Conventions Part II - Pre-Show Logistics

Paul's picture

Attending a gaming convention as an exhibitor is, as you might expect, quite a bit different than visiting it as a typical attendee. It is a lot more work, and can frequently be somewhat frustrating.  In a previous post, I discussed my views on the utility of gaming conventions as a phenomenal marketing opportunity, as well as the pros and cons of some of the largest shows around. I’d like to continue that discussion of trade shows with an overview of the logistics that any exhibitor will have to manage, as well as my thoughts on each item and various things I wish I’d known before attending my first show as an exhibitor.

Booth Space

Before worrying about any other aspect of exhibiting at a convention, you must get booth space. For most major shows, space is made available many months in advance. I would recommend contacting a show six to nine months ahead of time to learn when booths become available. For some shows, such as Gen Con, booth space is cheaper the earlier you sign up. In addition, most major shows sell out months in advance, so make sure you secure your space early!

Booths at US shows are typically sold in 10ft x 10ft chunks, arrangeable in various configurations. Gen Con will typically allow any configuration of 10ft squares provided that their “one 10ft aisle every 30ft” plan is not disrupted. This means that you can get booths 10ft, 20ft, or 50ft wide (in the later case, eliminating part of an aisle), but not 30ft or 40ft wide (since this would require them to move an aisle. Other shows are equally picky in different ways: PAX, for example, has a set catalogue of booth shapes (e.g., 10x10, 10x20, 10x30, 30x30, 50x50), and no other shapes are available.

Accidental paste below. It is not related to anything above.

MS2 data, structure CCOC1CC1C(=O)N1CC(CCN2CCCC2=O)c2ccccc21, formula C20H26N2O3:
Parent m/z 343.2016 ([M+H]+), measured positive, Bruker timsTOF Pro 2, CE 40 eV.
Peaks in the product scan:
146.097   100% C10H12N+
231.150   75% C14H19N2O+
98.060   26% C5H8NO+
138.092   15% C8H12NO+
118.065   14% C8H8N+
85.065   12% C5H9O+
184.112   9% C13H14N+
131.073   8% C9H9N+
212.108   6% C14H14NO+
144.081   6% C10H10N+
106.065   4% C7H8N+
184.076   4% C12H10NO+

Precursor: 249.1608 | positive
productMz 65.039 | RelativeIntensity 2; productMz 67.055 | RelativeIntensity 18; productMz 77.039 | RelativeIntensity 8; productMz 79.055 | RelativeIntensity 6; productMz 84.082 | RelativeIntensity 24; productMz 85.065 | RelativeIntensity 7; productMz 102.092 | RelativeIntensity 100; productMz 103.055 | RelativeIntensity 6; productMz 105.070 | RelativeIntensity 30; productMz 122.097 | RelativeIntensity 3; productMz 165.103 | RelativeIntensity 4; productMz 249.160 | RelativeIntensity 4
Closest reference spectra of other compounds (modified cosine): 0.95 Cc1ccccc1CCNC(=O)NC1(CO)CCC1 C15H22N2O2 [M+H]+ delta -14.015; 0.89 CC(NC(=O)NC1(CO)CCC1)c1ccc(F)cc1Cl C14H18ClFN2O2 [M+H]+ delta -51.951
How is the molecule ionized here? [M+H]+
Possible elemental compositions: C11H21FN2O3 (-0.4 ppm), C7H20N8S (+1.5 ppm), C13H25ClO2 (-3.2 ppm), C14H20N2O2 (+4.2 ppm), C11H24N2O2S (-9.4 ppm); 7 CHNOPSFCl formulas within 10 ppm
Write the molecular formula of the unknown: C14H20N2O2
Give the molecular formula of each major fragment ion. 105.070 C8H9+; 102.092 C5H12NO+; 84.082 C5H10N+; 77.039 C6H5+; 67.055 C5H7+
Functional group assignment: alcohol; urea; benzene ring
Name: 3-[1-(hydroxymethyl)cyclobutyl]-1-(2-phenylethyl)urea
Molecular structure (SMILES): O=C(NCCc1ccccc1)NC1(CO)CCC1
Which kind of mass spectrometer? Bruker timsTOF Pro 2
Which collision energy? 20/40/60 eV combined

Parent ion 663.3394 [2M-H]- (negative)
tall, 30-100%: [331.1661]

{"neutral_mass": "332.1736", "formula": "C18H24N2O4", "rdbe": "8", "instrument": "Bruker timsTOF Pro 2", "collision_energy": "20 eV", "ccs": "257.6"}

For a new company with limited capital, a 10x10 booth is generally the way to go. The trouble is that space and visibility in a 10x10 booth is very limited. This can be mitigated by getting a corner booth, meaning that two sides of your 10ft square face the public, rather than just one. This not only gives people twice the chance to see your booth (since they can see it from two different directions), but also gives you more options in terms of booth configuration, since people can enter part of the booth from two different sides if you so desire. Corner booths are more expensive at some shows (such as Gen Con), but are definitely worth the money.

Booth Furnishings

After signing up for a booth, you will be asked to order any booth furnishings that you would like. At most US shows, booth space is sold bare; all you get for your money is an empty space with a concrete floor. You can rent anything you’d like for your booth; carpeting, tables, chairs, elaborate display furniture, electricity, internet, lighting: you name it. However, furnishings can be incredibly expensive. You will have to weigh the relative value of various items vs. your expected benefit. In my opinion, carpet is generally worth it because it makes your booth look *much* more professional, but you can definitely get away with the cheap stuff. You also need some amount of table space and chairs, but can probably do without electricity, internet, or fancy display cases.

The other option you have is to bring or ship your own tables and chairs to the show. This can definitely be worth it, but is much more of a hassle. It is also somewhat expensive to ship stuff to the show (see below).